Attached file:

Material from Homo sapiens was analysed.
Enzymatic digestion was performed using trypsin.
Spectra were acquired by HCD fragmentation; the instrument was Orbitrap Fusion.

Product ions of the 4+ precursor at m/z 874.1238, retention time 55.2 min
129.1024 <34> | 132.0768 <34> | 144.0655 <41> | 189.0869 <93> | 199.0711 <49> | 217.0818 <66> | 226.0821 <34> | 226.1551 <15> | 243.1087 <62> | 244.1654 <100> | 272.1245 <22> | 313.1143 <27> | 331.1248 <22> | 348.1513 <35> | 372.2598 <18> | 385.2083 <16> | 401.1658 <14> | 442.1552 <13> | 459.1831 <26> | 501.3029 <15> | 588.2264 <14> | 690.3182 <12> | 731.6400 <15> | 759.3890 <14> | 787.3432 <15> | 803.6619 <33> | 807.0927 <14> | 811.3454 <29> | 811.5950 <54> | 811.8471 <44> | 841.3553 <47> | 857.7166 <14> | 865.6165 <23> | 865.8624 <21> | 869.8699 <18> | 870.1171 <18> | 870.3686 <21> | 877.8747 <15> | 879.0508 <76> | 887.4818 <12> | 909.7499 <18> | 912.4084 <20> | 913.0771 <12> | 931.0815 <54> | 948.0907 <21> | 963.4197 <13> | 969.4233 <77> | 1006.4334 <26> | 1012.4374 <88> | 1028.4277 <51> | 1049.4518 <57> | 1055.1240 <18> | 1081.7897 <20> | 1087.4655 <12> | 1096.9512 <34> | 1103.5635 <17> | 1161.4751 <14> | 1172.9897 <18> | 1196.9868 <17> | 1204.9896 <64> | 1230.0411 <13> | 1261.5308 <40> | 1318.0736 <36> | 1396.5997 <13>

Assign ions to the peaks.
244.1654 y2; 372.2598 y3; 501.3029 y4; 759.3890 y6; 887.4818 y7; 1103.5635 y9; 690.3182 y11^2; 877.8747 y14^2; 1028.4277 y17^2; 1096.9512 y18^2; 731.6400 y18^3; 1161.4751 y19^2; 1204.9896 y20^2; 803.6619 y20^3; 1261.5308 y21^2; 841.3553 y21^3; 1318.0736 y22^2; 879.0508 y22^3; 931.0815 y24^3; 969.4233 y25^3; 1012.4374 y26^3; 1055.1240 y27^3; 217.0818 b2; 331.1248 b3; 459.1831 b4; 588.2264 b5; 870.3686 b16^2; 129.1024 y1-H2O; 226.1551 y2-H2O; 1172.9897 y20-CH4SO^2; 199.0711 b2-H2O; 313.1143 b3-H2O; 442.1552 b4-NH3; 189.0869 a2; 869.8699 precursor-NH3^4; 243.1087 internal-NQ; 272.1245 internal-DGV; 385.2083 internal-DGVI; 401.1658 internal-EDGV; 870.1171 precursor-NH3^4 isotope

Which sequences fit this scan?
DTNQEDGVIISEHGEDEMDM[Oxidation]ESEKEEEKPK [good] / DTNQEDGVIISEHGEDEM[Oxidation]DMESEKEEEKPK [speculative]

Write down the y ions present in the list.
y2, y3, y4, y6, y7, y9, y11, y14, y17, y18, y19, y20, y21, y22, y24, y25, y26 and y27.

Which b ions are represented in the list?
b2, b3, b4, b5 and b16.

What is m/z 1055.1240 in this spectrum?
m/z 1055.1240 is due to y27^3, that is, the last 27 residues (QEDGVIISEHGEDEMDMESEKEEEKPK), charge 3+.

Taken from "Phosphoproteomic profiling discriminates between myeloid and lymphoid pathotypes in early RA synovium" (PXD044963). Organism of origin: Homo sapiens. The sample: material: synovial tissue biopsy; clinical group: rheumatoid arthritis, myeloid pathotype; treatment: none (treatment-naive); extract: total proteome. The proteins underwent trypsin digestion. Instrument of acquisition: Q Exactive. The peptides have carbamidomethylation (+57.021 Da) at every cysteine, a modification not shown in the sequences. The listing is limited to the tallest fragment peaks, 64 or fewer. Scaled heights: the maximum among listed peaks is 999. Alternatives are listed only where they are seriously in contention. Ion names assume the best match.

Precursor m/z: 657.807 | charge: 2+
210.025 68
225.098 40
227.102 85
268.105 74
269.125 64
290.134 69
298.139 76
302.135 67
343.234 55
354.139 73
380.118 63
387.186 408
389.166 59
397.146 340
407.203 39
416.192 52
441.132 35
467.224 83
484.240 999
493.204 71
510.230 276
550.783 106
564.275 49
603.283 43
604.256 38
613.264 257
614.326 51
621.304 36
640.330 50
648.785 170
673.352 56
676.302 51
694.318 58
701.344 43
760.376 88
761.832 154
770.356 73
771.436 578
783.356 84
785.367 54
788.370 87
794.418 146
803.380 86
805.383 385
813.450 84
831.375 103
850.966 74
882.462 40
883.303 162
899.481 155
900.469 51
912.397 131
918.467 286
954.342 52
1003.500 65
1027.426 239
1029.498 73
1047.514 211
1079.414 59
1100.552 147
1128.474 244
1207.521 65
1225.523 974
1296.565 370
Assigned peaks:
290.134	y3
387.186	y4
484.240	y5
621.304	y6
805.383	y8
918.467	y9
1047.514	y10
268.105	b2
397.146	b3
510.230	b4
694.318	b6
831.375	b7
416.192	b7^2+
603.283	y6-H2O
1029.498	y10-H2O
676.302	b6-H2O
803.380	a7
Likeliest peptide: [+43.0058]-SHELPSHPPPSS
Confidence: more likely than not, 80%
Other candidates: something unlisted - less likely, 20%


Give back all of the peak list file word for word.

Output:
Material from Homo sapiens was analysed.
Enzymatic digestion was performed using trypsin.
Spectra were acquired by HCD fragmentation; the instrument was Orbitrap Fusion.

Product ions of the 4+ precursor at m/z 874.1238, retention time 55.2 min
129.1024 <34> | 132.0768 <34> | 144.0655 <41> | 189.0869 <93> | 199.0711 <49> | 217.0818 <66> | 226.0821 <34> | 226.1551 <15> | 243.1087 <62> | 244.1654 <100> | 272.1245 <22> | 313.1143 <27> | 331.1248 <22> | 348.1513 <35> | 372.2598 <18> | 385.2083 <16> | 401.1658 <14> | 442.1552 <13> | 459.1831 <26> | 501.3029 <15> | 588.2264 <14> | 690.3182 <12> | 731.6400 <15> | 759.3890 <14> | 787.3432 <15> | 803.6619 <33> | 807.0927 <14> | 811.3454 <29> | 811.5950 <54> | 811.8471 <44> | 841.3553 <47> | 857.7166 <14> | 865.6165 <23> | 865.8624 <21> | 869.8699 <18> | 870.1171 <18> | 870.3686 <21> | 877.8747 <15> | 879.0508 <76> | 887.4818 <12> | 909.7499 <18> | 912.4084 <20> | 913.0771 <12> | 931.0815 <54> | 948.0907 <21> | 963.4197 <13> | 969.4233 <77> | 1006.4334 <26> | 1012.4374 <88> | 1028.4277 <51> | 1049.4518 <57> | 1055.1240 <18> | 1081.7897 <20> | 1087.4655 <12> | 1096.9512 <34> | 1103.5635 <17> | 1161.4751 <14> | 1172.9897 <18> | 1196.9868 <17> | 1204.9896 <64> | 1230.0411 <13> | 1261.5308 <40> | 1318.0736 <36> | 1396.5997 <13>

Assign ions to the peaks.
244.1654 y2; 372.2598 y3; 501.3029 y4; 759.3890 y6; 887.4818 y7; 1103.5635 y9; 690.3182 y11^2; 877.8747 y14^2; 1028.4277 y17^2; 1096.9512 y18^2; 731.6400 y18^3; 1161.4751 y19^2; 1204.9896 y20^2; 803.6619 y20^3; 1261.5308 y21^2; 841.3553 y21^3; 1318.0736 y22^2; 879.0508 y22^3; 931.0815 y24^3; 969.4233 y25^3; 1012.4374 y26^3; 1055.1240 y27^3; 217.0818 b2; 331.1248 b3; 459.1831 b4; 588.2264 b5; 870.3686 b16^2; 129.1024 y1-H2O; 226.1551 y2-H2O; 1172.9897 y20-CH4SO^2; 199.0711 b2-H2O; 313.1143 b3-H2O; 442.1552 b4-NH3; 189.0869 a2; 869.8699 precursor-NH3^4; 243.1087 internal-NQ; 272.1245 internal-DGV; 385.2083 internal-DGVI; 401.1658 internal-EDGV; 870.1171 precursor-NH3^4 isotope

Which sequences fit this scan?
DTNQEDGVIISEHGEDEMDM[Oxidation]ESEKEEEKPK [good] / DTNQEDGVIISEHGEDEM[Oxidation]DMESEKEEEKPK [speculative]

Write down the y ions present in the list.
y2, y3, y4, y6, y7, y9, y11, y14, y17, y18, y19, y20, y21, y22, y24, y25, y26 and y27.

Which b ions are represented in the list?
b2, b3, b4, b5 and b16.

What is m/z 1055.1240 in this spectrum?
m/z 1055.1240 is due to y27^3, that is, the last 27 residues (QEDGVIISEHGEDEMDMESEKEEEKPK), charge 3+.

Taken from "Phosphoproteomic profiling discriminates between myeloid and lymphoid pathotypes in early RA synovium" (PXD044963). Organism of origin: Homo sapiens. The sample: material: synovial tissue biopsy; clinical group: rheumatoid arthritis, myeloid pathotype; treatment: none (treatment-naive); extract: total proteome. The proteins underwent trypsin digestion. Instrument of acquisition: Q Exactive. The peptides have carbamidomethylation (+57.021 Da) at every cysteine, a modification not shown in the sequences. The listing is limited to the tallest fragment peaks, 64 or fewer. Scaled heights: the maximum among listed peaks is 999. Alternatives are listed only where they are seriously in contention. Ion names assume the best match.

Precursor m/z: 657.807 | charge: 2+
210.025 68
225.098 40
227.102 85
268.105 74
269.125 64
290.134 69
298.139 76
302.135 67
343.234 55
354.139 73
380.118 63
387.186 408
389.166 59
397.146 340
407.203 39
416.192 52
441.132 35
467.224 83
484.240 999
493.204 71
510.230 276
550.783 106
564.275 49
603.283 43
604.256 38
613.264 257
614.326 51
621.304 36
640.330 50
648.785 170
673.352 56
676.302 51
694.318 58
701.344 43
760.376 88
761.832 154
770.356 73
771.436 578
783.356 84
785.367 54
788.370 87
794.418 146
803.380 86
805.383 385
813.450 84
831.375 103
850.966 74
882.462 40
883.303 162
899.481 155
900.469 51
912.397 131
918.467 286
954.342 52
1003.500 65
1027.426 239
1029.498 73
1047.514 211
1079.414 59
1100.552 147
1128.474 244
1207.521 65
1225.523 974
1296.565 370
Assigned peaks:
290.134	y3
387.186	y4
484.240	y5
621.304	y6
805.383	y8
918.467	y9
1047.514	y10
268.105	b2
397.146	b3
510.230	b4
694.318	b6
831.375	b7
416.192	b7^2+
603.283	y6-H2O
1029.498	y10-H2O
676.302	b6-H2O
803.380	a7
Likeliest peptide: [+43.0058]-SHELPSHPPPSS
Confidence: more likely than not, 80%
Other candidates: something unlisted - less likely, 20%